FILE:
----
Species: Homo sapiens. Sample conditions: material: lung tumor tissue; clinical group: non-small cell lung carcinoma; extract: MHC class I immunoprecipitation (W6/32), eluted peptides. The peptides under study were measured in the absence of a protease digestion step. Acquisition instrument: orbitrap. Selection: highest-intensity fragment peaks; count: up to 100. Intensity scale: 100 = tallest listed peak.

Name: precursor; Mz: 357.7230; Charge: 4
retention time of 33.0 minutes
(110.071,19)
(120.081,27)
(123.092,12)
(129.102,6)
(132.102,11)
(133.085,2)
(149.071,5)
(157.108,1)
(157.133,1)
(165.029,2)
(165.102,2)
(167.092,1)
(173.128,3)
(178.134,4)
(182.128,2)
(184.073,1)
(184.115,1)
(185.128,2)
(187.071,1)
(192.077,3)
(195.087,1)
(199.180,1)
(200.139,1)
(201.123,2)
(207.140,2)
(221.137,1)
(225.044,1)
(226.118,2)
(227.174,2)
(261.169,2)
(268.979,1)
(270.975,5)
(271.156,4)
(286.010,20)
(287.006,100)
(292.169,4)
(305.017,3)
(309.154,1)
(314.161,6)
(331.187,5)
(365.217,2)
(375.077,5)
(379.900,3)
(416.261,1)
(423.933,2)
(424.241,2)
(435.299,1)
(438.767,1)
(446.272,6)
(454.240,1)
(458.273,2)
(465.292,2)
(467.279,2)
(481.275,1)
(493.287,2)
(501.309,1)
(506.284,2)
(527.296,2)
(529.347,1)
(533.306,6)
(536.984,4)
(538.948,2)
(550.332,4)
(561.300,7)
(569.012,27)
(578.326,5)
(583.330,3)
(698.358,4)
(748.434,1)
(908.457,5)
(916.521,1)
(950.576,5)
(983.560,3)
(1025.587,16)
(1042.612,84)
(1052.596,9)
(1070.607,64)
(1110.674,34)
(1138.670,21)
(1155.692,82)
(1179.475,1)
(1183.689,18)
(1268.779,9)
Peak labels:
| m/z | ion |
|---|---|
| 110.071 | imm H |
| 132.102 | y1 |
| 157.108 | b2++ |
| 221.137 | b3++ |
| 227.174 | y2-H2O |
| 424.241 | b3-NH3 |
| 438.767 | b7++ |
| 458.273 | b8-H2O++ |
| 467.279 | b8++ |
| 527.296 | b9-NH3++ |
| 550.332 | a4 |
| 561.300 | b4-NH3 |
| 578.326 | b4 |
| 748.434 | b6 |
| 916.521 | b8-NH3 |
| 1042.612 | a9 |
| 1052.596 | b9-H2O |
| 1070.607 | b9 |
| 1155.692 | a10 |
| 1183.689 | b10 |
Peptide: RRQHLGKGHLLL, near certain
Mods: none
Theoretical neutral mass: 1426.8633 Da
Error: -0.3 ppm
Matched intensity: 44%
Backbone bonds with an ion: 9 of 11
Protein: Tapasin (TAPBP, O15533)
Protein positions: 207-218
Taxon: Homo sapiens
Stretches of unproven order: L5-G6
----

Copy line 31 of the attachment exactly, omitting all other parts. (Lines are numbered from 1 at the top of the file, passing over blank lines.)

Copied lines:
(226.118,2)